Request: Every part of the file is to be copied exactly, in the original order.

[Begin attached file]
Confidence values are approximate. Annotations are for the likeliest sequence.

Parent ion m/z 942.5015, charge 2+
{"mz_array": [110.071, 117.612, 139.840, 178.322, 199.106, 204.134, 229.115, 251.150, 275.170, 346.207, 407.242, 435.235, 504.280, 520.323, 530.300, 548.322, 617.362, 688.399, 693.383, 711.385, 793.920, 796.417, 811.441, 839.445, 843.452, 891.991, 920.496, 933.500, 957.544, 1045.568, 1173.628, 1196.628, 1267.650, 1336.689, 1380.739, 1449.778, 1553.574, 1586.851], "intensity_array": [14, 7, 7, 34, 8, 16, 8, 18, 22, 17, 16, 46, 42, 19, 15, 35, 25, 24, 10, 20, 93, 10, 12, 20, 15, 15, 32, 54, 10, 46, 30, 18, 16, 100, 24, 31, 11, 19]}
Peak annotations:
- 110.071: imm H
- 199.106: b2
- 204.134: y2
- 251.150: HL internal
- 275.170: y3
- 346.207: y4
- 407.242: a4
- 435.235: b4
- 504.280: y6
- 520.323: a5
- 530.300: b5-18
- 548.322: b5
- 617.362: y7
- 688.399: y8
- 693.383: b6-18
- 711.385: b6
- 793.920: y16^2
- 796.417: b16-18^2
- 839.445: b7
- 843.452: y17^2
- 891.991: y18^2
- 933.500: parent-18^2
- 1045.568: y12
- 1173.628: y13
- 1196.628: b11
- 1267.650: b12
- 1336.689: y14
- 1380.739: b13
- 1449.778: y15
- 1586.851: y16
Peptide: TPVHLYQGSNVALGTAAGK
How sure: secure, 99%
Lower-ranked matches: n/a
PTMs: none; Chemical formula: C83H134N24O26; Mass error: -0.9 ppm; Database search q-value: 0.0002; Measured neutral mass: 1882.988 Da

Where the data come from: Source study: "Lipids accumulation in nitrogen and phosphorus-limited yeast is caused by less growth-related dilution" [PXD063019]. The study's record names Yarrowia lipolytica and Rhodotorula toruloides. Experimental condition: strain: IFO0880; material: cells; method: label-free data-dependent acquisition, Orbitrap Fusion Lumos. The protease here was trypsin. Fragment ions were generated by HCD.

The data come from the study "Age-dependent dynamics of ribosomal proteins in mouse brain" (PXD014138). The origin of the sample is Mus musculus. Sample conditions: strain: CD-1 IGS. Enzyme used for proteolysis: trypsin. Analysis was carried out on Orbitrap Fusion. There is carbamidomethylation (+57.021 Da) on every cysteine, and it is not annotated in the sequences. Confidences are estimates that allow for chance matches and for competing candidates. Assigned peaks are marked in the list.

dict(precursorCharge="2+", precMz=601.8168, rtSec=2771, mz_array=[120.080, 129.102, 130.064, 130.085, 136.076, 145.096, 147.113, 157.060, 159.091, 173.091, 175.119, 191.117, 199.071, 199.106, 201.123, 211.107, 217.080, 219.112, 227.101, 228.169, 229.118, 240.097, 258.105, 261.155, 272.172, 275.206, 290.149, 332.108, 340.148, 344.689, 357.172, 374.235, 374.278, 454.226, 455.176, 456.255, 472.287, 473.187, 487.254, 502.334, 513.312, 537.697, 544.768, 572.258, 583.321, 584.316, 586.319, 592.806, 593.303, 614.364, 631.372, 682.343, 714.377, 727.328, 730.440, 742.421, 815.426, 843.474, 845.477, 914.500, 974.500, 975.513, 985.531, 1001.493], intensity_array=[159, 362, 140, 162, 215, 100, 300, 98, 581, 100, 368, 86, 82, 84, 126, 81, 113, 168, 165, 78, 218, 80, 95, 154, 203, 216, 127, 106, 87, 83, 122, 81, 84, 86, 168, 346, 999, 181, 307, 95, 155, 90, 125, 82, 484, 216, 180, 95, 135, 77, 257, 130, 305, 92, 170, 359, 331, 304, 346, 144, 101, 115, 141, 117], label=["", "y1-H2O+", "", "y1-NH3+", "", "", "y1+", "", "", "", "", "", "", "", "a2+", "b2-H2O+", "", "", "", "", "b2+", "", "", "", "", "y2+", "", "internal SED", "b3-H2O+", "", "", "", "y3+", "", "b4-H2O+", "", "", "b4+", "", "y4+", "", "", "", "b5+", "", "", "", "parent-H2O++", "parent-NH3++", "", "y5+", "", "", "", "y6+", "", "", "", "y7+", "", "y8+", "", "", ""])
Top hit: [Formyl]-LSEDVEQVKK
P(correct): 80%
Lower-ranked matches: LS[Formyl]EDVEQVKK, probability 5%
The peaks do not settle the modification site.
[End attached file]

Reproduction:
Confidence values are approximate. Annotations are for the likeliest sequence.

Parent ion m/z 942.5015, charge 2+
{"mz_array": [110.071, 117.612, 139.840, 178.322, 199.106, 204.134, 229.115, 251.150, 275.170, 346.207, 407.242, 435.235, 504.280, 520.323, 530.300, 548.322, 617.362, 688.399, 693.383, 711.385, 793.920, 796.417, 811.441, 839.445, 843.452, 891.991, 920.496, 933.500, 957.544, 1045.568, 1173.628, 1196.628, 1267.650, 1336.689, 1380.739, 1449.778, 1553.574, 1586.851], "intensity_array": [14, 7, 7, 34, 8, 16, 8, 18, 22, 17, 16, 46, 42, 19, 15, 35, 25, 24, 10, 20, 93, 10, 12, 20, 15, 15, 32, 54, 10, 46, 30, 18, 16, 100, 24, 31, 11, 19]}
Peak annotations:
- 110.071: imm H
- 199.106: b2
- 204.134: y2
- 251.150: HL internal
- 275.170: y3
- 346.207: y4
- 407.242: a4
- 435.235: b4
- 504.280: y6
- 520.323: a5
- 530.300: b5-18
- 548.322: b5
- 617.362: y7
- 688.399: y8
- 693.383: b6-18
- 711.385: b6
- 793.920: y16^2
- 796.417: b16-18^2
- 839.445: b7
- 843.452: y17^2
- 891.991: y18^2
- 933.500: parent-18^2
- 1045.568: y12
- 1173.628: y13
- 1196.628: b11
- 1267.650: b12
- 1336.689: y14
- 1380.739: b13
- 1449.778: y15
- 1586.851: y16
Peptide: TPVHLYQGSNVALGTAAGK
How sure: secure, 99%
Lower-ranked matches: n/a
PTMs: none; Chemical formula: C83H134N24O26; Mass error: -0.9 ppm; Database search q-value: 0.0002; Measured neutral mass: 1882.988 Da

Where the data come from: Source study: "Lipids accumulation in nitrogen and phosphorus-limited yeast is caused by less growth-related dilution" [PXD063019]. The study's record names Yarrowia lipolytica and Rhodotorula toruloides. Experimental condition: strain: IFO0880; material: cells; method: label-free data-dependent acquisition, Orbitrap Fusion Lumos. The protease here was trypsin. Fragment ions were generated by HCD.

The data come from the study "Age-dependent dynamics of ribosomal proteins in mouse brain" (PXD014138). The origin of the sample is Mus musculus. Sample conditions: strain: CD-1 IGS. Enzyme used for proteolysis: trypsin. Analysis was carried out on Orbitrap Fusion. There is carbamidomethylation (+57.021 Da) on every cysteine, and it is not annotated in the sequences. Confidences are estimates that allow for chance matches and for competing candidates. Assigned peaks are marked in the list.

dict(precursorCharge="2+", precMz=601.8168, rtSec=2771, mz_array=[120.080, 129.102, 130.064, 130.085, 136.076, 145.096, 147.113, 157.060, 159.091, 173.091, 175.119, 191.117, 199.071, 199.106, 201.123, 211.107, 217.080, 219.112, 227.101, 228.169, 229.118, 240.097, 258.105, 261.155, 272.172, 275.206, 290.149, 332.108, 340.148, 344.689, 357.172, 374.235, 374.278, 454.226, 455.176, 456.255, 472.287, 473.187, 487.254, 502.334, 513.312, 537.697, 544.768, 572.258, 583.321, 584.316, 586.319, 592.806, 593.303, 614.364, 631.372, 682.343, 714.377, 727.328, 730.440, 742.421, 815.426, 843.474, 845.477, 914.500, 974.500, 975.513, 985.531, 1001.493], intensity_array=[159, 362, 140, 162, 215, 100, 300, 98, 581, 100, 368, 86, 82, 84, 126, 81, 113, 168, 165, 78, 218, 80, 95, 154, 203, 216, 127, 106, 87, 83, 122, 81, 84, 86, 168, 346, 999, 181, 307, 95, 155, 90, 125, 82, 484, 216, 180, 95, 135, 77, 257, 130, 305, 92, 170, 359, 331, 304, 346, 144, 101, 115, 141, 117], label=["", "y1-H2O+", "", "y1-NH3+", "", "", "y1+", "", "", "", "", "", "", "", "a2+", "b2-H2O+", "", "", "", "", "b2+", "", "", "", "", "y2+", "", "internal SED", "b3-H2O+", "", "", "", "y3+", "", "b4-H2O+", "", "", "b4+", "", "y4+", "", "", "", "b5+", "", "", "", "parent-H2O++", "parent-NH3++", "", "y5+", "", "", "", "y6+", "", "", "", "y7+", "", "y8+", "", "", ""])
Top hit: [Formyl]-LSEDVEQVKK
P(correct): 80%
Lower-ranked matches: LS[Formyl]EDVEQVKK, probability 5%
The peaks do not settle the modification site.